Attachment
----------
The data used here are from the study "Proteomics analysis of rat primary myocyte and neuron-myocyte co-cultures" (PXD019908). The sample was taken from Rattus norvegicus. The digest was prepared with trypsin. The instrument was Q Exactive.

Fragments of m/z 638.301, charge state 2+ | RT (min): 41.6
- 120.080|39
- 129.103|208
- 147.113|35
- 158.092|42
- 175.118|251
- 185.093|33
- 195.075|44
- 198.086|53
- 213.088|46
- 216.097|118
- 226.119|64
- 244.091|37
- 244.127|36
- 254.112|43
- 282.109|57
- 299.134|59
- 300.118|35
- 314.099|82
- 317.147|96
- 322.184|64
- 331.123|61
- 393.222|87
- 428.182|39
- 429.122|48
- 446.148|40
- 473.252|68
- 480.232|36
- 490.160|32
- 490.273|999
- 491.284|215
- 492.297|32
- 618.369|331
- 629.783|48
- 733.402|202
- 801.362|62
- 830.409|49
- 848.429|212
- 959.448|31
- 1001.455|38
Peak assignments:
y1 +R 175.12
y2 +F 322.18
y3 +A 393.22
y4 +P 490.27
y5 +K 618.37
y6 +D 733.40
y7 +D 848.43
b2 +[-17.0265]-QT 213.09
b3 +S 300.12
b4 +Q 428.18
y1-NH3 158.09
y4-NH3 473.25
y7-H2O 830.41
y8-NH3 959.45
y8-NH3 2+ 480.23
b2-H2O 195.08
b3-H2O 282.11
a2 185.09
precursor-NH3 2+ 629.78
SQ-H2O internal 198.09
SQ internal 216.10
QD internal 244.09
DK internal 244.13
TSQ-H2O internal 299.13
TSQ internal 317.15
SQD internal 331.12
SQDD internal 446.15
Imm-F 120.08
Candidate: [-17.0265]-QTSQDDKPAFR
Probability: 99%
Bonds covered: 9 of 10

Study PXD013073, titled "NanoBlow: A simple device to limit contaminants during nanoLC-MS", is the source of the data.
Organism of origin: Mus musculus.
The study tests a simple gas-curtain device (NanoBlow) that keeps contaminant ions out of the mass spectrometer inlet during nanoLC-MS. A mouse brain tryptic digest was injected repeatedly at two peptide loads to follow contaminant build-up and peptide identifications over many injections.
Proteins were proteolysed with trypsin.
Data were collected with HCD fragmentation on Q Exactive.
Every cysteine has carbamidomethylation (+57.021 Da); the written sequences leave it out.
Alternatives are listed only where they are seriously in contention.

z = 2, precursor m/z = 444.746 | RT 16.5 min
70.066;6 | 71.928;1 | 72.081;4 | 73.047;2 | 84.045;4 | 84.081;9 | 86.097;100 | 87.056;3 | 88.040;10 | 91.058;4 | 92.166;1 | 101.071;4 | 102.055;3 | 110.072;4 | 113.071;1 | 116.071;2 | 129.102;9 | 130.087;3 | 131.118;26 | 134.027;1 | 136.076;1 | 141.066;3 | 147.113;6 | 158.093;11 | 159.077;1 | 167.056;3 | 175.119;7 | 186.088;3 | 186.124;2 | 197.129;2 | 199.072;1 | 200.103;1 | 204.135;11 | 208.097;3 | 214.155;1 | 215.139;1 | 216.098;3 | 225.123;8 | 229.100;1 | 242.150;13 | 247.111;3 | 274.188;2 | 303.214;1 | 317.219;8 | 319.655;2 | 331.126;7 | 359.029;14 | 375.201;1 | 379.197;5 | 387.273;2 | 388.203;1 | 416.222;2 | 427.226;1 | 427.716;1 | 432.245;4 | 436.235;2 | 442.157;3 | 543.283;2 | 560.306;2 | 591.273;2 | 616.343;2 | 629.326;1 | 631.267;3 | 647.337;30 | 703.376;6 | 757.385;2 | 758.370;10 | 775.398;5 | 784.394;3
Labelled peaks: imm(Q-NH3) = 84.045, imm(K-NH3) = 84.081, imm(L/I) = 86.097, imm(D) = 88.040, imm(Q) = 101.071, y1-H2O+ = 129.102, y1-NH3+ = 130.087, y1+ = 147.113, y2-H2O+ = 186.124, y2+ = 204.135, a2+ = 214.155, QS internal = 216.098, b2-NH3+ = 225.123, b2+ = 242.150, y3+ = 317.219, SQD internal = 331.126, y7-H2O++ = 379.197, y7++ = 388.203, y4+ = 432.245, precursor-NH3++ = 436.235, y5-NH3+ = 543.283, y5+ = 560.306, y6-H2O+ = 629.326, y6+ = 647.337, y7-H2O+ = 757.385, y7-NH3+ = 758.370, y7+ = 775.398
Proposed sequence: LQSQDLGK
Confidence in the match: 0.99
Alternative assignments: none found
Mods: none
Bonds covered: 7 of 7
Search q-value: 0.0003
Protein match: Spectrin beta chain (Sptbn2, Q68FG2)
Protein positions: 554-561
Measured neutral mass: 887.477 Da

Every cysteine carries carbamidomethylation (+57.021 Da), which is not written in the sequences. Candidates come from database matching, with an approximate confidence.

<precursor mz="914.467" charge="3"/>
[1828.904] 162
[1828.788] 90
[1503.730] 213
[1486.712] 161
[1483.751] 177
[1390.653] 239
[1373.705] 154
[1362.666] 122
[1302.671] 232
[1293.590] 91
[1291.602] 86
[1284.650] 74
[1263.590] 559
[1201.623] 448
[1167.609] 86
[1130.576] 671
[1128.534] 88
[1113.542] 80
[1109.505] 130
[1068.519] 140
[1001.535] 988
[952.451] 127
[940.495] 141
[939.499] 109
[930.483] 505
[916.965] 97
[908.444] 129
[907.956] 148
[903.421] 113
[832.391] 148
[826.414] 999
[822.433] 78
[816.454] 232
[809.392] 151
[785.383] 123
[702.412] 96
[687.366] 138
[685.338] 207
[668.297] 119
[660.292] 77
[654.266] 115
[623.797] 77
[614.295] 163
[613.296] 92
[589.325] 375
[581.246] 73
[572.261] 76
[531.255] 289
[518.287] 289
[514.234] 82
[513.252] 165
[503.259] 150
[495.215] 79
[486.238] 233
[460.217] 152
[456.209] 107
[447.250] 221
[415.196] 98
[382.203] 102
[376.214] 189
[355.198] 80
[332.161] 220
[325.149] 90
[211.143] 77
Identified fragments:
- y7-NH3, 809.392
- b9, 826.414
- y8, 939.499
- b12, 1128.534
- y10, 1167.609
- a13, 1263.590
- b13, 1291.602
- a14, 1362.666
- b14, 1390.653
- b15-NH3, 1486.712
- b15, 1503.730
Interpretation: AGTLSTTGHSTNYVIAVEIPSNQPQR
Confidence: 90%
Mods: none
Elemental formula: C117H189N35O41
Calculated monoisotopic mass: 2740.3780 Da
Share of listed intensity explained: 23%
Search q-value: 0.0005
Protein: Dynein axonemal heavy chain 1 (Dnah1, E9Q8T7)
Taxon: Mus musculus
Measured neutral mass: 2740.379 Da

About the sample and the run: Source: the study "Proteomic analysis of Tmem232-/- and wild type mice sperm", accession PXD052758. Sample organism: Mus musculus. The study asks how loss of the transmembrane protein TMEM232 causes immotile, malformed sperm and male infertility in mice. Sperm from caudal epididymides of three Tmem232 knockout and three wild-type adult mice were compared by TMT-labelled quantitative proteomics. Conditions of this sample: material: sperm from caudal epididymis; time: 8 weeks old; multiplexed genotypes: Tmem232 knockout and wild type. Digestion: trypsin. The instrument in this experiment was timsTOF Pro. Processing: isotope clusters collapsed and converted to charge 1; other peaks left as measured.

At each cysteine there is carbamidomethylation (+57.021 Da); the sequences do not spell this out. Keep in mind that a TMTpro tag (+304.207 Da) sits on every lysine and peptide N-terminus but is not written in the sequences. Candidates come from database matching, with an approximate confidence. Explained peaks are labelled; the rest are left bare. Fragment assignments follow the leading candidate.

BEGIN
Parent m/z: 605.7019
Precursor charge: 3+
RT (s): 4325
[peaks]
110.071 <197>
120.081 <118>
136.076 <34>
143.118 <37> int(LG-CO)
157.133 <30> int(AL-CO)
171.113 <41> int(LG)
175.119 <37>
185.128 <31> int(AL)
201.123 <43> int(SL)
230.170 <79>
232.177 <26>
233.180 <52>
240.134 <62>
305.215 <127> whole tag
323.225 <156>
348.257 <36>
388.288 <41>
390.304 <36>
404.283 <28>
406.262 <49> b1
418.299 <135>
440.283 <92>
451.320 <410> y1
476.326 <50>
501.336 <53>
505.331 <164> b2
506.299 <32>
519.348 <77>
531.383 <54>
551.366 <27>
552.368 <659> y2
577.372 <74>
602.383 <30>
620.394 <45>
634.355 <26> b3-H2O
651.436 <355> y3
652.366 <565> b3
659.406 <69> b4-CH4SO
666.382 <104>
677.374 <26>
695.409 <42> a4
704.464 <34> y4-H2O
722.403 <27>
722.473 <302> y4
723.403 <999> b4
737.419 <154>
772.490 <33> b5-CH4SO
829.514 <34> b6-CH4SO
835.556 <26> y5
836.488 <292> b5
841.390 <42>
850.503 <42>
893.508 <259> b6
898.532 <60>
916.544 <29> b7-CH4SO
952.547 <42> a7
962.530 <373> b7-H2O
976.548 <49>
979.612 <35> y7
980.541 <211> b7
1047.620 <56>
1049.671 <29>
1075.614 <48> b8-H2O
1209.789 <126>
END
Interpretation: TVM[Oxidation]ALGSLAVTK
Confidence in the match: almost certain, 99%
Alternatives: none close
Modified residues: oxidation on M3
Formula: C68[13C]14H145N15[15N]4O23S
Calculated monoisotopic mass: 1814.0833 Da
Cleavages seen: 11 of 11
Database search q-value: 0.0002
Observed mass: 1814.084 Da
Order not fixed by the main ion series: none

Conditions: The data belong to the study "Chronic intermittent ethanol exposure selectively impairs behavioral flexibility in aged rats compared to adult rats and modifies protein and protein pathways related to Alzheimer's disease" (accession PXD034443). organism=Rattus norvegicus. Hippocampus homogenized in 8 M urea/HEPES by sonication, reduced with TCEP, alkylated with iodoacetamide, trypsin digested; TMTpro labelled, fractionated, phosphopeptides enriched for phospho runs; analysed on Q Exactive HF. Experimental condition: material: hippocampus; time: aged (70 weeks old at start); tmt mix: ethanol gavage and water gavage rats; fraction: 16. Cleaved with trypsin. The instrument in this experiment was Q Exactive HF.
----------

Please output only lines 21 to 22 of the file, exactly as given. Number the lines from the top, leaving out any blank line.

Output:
- 317.147|96
- 322.184|64